It's should be called the law of unintended consequences, and Congress should learn to abide by it, taking enough time to discover whether the road they choose to follow is smooth or filled with ruts.
Back in 2007, the Congress in their wisdom ruled that starting in the year 2012 the ordinary incandescent light bulbs we've been using for ages must be phased out and completely regulated away by 2014. They are to be replaced by so-called CFLs, those twisted fluorescent gizmos that if dropped become tiny mercury bombs.
Why do away with something we've been using, without problems, for just about forever? Well, because they allegedly contribute to a deadly hazard that exists only in their minds -- nonexistent global warming.
Just think, every time you turn on a light you are helping to barbecue the planet, according to Mr. Gore and his fellow global-warming alarmists in Congress.
Shame on you!
Congress totally ignored the warnings that the allegedly wondrous CFLs they want to jam down our throats use high levels of mercury and when they break, as light bulbs tend to do when we drop them, they scatter mercury like shrapnel when a shell explodes.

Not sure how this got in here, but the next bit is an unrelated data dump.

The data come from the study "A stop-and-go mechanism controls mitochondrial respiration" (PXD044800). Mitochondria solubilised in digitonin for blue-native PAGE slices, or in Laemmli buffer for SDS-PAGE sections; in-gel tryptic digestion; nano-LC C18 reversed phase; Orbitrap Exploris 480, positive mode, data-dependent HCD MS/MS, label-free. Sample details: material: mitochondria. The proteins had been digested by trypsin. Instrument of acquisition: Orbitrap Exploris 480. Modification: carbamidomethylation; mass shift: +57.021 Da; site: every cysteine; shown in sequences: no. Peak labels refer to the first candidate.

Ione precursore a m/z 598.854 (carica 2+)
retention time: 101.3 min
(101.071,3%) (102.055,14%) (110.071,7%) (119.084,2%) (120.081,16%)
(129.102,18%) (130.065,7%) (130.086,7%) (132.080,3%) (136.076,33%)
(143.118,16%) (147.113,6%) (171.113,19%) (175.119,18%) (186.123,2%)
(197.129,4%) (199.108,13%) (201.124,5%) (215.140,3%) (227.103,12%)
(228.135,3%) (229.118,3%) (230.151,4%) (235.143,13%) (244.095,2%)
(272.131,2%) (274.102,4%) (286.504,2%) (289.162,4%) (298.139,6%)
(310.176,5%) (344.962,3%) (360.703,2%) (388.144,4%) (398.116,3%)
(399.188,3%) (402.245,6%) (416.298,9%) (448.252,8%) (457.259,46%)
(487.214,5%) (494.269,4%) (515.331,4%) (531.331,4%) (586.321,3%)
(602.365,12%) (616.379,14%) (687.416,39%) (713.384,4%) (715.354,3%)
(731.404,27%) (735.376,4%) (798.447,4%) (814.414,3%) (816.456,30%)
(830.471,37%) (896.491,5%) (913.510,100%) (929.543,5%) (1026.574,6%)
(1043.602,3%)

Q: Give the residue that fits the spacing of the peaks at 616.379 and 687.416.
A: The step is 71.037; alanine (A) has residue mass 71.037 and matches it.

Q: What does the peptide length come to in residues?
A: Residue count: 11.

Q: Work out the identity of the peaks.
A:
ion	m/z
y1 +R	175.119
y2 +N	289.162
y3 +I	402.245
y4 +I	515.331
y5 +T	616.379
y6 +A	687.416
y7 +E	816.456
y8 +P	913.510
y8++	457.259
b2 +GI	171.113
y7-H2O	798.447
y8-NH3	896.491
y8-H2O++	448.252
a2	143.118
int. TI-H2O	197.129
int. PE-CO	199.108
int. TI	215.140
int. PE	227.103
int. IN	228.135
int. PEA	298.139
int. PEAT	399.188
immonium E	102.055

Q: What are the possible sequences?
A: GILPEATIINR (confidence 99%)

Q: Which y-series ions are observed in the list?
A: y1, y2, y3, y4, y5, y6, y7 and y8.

The clean-up required to undo the damage cause by dropped CFLs is extensive and hazardous as well.
In addition, medical experts warn that when broken, the bulbs Congress favors can cause migraine headaches and even epilepsy attacks. Moreover they are unreliable in colder temperatures, failing to emit much heat, are hostile to such gimmicks as dimmer switches, and their lifespan is limited by being frequently turned on or off.
In addition, in this period of economic uncertainty and growing unemployment, the replacement of our usual bulbs has cost a lot of jobs.
General Electric, for example, has closed factories in Kentucky and Ohio, and has recently announced they are closing their major incandescent factory in Winchester, Va. -- a factory that employed 200 of our fellow Americans and the last major incandescent manufacturing facility in the United States.
That's good news for China and other countries that will take up the slack with CFL manufacture, but will also undoubtedly create a new form of bootlegging or, rather, bulblegging.
According to the Heritage Foundation, in an attempt to undo the damage Congress has done with this outlandish regulation, Reps. Joe Barton, R-Texas, Michael Burgess, R-Texas, and Marsha Blackburn, R-Tenn., have introduced the so-called "Better Use of Light Bulbs" (BULB) Act last week. It would repeal Subtitle B of Title III of the Energy Independence and Security Act of 2007 -- the phase-out of the incandescent bulb.